I always highly recommend you install a VPN on your phone and laptop, so you’re safe and protected while using the public wifi in hotels.

You don’t want your personal data stolen while you’re in rural Iceland and go through the headache of trying to cancel your credit cards because they have been compromised.

The ultimate guide to accessing the internet in Iceland

3. Watch for Tourist Attractions as You Drive

One of the most interesting things I discovered on my first solo trip to Iceland was the number of markers along the side of the road indicating where tourist attractions are.

When I was planning my first trip to Iceland, I mapped out where the major tourist attractions were and planned my trip around them, but I had no idea how many smaller, unique tourist attractions I would stumble across when driving.

There are countless little stops along the highway you can make, and I recommend you do!

Most of them don’t take too long to visit, but they are very interesting.

There are normally information plaques that teach you about the attraction, and you learn a lot about Icelandic history and culture through these tourist attraction.

There are small(ish) signs along the highway pointing the way to these tourist attractions. If they sound interesting at all to you, take the extra five or ten minutes to visit them.

It is well worth the time, and it doesn’t set you too far back in your daily schedule.

In fact, you should just factor in an extra hour or two each day to leave time to visit these unexpected tourist attractions.

There were definitely a highlight of my first trip to Iceland!

Southern Iceland Europe

4. Book Accommodation Well in Advance

I don’t like to book accommodation too far in advance when I travel. I like the freedom and flexibility to change my travel plans.

That strategy, however, does not work in Iceland.

There aren’t too many places to stay when you’re driving through rural Iceland, and the good hotels book up quickly.

As soon as you know you’re visiting Iceland and have an idea of what part of the island you’re visiting, figure out roughly where you’ll be staying each night and book your hotel.

This is even more important when you solo travel in Iceland because you don’t want to be stuck in a dump of a hotel all alone.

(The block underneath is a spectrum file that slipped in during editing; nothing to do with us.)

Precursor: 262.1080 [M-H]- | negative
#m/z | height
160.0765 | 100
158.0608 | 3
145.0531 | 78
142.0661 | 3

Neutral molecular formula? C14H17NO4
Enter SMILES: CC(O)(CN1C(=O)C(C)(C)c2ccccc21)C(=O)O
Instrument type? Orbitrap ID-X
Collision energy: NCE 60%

Or even possibly sleeping in your car alone because you didn’t book a place to stay in time!

5. Let Someone Know Where You’re Going

This isn’t the type of tip I normally give solo travellers, but I think it is an important tip for people partaking in solo travel in Iceland.

Most of Iceland is pretty rural, so I always recommend solo travellers let a loved one back home know what their plans are for the day.

Let someone know your end destination for the day and anywhere you plan to go hiking alone.

It is probably overkill to do this, but it is an added layer of protection in case you get lost hiking or your car breaks down.

Solo travel in Iceland

6. Iceland is More Expensive than You Think

I knew Iceland was expensive, but I wasn’t prepared for how expensive it actually is.

It is painfully expensive to say the least, but it is so worth the money! It is one of the most beautiful and unique countries in the world.

I’m talking $20USD for a 6 inch veggie sub at Subway expensive.

The good news is that almost all of the tourist attractions you want to visit are free, so you don’t have to miss out on any amazing sights because of the cost.

The bad news is that food, gas, and accommodation will eat through whatever budget you do have pretty quickly.

Some bloggers say that you can visit Iceland for $100USD per day. Technically you could, but it would be a stretch.

You would have to stay at budget hotels, barely eat, and not drive too far because of gas prices.

I think $150USD to $200 USD per day is a far more realistic budget.

It is better to have a little extra money in your bank account on the way home than running out of money partway through your trip.

So, budget accordingly and safe a little more money than you think you need.

Because the prices in Iceland might just blow your socks off!